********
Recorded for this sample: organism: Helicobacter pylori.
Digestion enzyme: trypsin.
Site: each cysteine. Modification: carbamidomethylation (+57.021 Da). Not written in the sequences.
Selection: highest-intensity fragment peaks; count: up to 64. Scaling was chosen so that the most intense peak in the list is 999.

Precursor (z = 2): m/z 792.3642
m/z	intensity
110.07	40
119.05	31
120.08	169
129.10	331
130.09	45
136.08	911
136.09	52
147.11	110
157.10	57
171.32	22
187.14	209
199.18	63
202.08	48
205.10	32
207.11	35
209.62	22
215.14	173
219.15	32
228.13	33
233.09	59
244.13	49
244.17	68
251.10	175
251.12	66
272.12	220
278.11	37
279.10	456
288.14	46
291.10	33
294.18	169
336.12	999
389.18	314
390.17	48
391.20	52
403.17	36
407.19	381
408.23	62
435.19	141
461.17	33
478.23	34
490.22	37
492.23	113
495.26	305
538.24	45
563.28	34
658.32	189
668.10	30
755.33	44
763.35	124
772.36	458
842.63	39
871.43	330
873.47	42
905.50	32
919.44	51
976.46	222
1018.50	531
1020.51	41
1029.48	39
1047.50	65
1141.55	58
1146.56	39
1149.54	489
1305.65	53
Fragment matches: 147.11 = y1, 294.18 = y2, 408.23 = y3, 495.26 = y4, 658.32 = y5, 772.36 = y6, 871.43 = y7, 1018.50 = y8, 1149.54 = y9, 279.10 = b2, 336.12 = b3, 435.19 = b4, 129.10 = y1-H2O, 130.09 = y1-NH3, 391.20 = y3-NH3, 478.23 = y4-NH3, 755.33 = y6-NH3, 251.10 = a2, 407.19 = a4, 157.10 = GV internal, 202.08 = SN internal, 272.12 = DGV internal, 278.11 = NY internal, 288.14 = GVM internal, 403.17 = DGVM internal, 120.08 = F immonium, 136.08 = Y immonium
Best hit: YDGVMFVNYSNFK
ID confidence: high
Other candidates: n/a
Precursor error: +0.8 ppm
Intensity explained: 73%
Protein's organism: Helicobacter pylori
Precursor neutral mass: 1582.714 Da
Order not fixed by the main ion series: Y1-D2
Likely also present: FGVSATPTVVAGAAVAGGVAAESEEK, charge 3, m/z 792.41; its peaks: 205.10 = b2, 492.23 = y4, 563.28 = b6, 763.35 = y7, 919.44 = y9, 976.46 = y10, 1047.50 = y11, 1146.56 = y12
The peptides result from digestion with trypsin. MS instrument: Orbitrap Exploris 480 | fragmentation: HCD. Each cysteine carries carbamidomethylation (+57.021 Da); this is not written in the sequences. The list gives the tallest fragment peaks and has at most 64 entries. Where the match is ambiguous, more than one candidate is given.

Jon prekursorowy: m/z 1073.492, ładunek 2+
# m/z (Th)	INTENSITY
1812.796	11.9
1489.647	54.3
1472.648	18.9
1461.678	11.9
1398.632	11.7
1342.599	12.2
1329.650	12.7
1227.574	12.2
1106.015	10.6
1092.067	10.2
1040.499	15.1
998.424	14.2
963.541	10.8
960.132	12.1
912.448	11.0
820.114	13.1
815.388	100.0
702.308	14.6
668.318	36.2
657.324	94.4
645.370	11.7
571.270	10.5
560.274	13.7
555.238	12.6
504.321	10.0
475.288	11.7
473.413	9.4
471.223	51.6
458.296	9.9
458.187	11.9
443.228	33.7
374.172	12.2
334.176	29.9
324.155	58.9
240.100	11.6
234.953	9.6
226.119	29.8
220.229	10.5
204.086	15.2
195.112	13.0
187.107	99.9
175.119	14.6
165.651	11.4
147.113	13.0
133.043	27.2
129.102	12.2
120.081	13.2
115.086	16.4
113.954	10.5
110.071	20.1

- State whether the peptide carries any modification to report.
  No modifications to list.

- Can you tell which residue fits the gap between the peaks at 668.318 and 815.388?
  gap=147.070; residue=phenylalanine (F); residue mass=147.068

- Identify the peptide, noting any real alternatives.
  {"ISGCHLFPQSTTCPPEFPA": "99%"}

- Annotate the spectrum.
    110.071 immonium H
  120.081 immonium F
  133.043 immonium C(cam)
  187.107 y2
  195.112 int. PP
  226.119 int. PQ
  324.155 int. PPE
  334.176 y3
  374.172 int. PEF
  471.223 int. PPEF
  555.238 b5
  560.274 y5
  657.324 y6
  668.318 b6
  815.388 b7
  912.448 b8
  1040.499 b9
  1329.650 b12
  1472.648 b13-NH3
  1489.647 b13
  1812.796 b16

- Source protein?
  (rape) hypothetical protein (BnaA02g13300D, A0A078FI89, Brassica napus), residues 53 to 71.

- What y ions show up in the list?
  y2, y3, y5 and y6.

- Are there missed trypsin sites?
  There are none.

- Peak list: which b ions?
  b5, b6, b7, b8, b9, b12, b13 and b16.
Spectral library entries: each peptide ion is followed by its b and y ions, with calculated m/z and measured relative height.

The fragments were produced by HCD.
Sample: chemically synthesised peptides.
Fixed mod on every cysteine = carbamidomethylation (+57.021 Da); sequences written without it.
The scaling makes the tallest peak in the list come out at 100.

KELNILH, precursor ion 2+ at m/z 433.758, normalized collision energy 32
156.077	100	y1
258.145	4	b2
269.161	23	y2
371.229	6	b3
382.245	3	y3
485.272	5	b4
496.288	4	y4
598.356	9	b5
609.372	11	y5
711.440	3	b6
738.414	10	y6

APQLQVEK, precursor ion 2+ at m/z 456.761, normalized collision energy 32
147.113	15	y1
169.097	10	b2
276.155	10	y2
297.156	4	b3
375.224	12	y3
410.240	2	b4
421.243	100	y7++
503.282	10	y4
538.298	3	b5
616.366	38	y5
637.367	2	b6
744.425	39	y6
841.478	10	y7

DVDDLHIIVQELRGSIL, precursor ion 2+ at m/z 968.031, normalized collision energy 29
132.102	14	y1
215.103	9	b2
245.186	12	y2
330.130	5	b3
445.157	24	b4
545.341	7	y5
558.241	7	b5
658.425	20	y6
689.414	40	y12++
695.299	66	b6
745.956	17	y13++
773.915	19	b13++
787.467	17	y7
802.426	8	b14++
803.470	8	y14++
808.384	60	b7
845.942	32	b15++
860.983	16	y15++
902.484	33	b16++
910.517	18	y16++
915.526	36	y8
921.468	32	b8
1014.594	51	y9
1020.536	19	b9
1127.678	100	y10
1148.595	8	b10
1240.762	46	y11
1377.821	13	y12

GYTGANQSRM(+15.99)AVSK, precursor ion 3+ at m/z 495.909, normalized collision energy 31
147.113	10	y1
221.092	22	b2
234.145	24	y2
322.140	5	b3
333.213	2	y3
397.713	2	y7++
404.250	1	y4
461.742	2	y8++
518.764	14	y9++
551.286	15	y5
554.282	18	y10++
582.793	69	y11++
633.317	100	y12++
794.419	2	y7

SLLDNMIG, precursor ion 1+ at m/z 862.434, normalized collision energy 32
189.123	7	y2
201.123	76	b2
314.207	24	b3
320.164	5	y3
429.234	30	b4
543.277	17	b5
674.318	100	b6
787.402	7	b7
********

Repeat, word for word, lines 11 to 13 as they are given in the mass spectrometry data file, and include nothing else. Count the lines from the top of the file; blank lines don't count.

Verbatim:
130.09	45
136.08	911
136.09	52